The VCR: A Journey to the Center of Another Earth
by Marjorie Dorfman

Why is it that I can never operate my VCR properly? Do you have the same problem? Do you want to join that underground club that secretly meets and programs your VCR when friends and relatives cannot see you? If so, read on and learn to laugh at that which cannot be conquered.

A video cassette recorder is a terrible thing to waste.     The Dorfman Archives (sort of)

Does anyone out there recall an old television commercial, the setting of which was in front of a glass door marked "blood bank?" A darkly cloaked, menacing figure lurked outside, whispering through the screen about how wonderful his new VCR was because sometimes he just couldn’t be at home at night to watch his favorite shows. I surmised, (incorrectly as things turned out) that if Dracula and his vampire friends could learn to operate a VCR, then so could yours truly. I am sure that most people have long since come to terms with the VCRs that live in their homes; understanding their operation, maintenance and various idiosyncrasies. I do, however, know of one person who has been unable to peacefully co-exist with her VCRs and that person is me!

When the VCR became popular in the 1970s, it marked one of the most important events in the history of television because it gave viewers control over what they could watch on their own TVs. (That was the plan anyway.) When one considers that before the VCR there was no such thing as a video store and that now there is one on nearly every corner in every city in the United States, the impact of the VCR really hits upside the head! I did start out, (like most people on their way to hell), with the best of intentions. I went to the appliance store and asked the salesman to help me select a VCR so simple that an idiot could operate it. I soon became the only one on my block who could operate their own VCR, but my celebrity was short-lived and my victory ever so hollow. After mastering a few basic techniques, it’s been downhill ever since. As far as I am concerned, the command "execute" should refer to the engineers who designed the damn machine and not be limited to instructions for its users!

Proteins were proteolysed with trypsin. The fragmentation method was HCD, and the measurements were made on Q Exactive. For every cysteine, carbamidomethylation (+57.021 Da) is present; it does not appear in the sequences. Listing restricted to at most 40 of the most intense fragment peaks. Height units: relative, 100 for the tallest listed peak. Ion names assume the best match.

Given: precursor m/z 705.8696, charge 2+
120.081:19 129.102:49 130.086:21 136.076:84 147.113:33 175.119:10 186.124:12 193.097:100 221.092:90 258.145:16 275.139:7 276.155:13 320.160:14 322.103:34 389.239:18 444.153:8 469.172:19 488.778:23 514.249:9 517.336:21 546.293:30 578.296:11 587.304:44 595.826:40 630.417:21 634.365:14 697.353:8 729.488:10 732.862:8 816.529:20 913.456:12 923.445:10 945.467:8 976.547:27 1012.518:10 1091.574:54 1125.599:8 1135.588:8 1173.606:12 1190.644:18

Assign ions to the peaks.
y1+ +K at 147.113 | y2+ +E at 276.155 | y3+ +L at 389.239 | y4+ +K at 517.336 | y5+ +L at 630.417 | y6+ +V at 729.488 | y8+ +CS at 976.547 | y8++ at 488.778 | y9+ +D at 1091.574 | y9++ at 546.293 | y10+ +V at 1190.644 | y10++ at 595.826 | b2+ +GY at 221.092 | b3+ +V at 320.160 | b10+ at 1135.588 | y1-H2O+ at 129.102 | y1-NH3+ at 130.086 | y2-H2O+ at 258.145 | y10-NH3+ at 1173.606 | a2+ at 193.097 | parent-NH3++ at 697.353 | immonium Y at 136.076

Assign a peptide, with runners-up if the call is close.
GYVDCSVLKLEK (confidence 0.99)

That stupid manual is always there in my face, taunting, daring me to do the right thing. The problem is that on the very first rung of the "how to" ladder, I am already significantly behind the rest of the class. Except for the final command to "plug in the VCR", I am lost in instructional space. I love the helpful diagrams, referring to ANTS IN, RF OUT, RF co-axials and AV cables. I don’t know what the hell they are talking about and I probably never will. Input and output can go (with my blessing) either away with the next wind or straight to where the sun doesn’t shine! My manual claims to explain each feature. My manual lies.

The menus are a problem too. They mislead and torment because they don’t follow the path of one from column A and one from Column B, which a lifetime of Chinese take-out food has taught me to focus on. It’s just all so-o-o complicated! First, I must decide in which language I wish to misunderstand my directions. My choices are English, Spanish or French. (I should pick one that I am not familiar with. Maybe then I’ll be able to better comprehend what they are trying to tell me!) Even after I have made my decision, I’m still not sure which door will open and what unwanted prize I might have won in the process. (I’d probably fare better, or at least just as well, with Monty Hall on "Let’s Make A Deal.")

A word of warning here. Once the VCR is plugged in, a false sense of security may ensue. Everything will seem fine until you dare to go beyond where fools rush in and angels fear to tread. If you wish to add or delete channels, proceed at your own risk. Some changes are beyond our control, like a sledgehammer smashing the machine into a million pieces in a desperate plea for a little respect. Acts of God have no place in the world of the VCR. Whenever there’s a storm in my area, I can never quite reset the clock correctly. My two VCRs tell two different times. I can’t trust either one of them as they both have a history of lying to me. I dread the change in seasons as well, for that means Daylight Savings Time and the release of the can of worms that now sits quietly in my living room next to the television.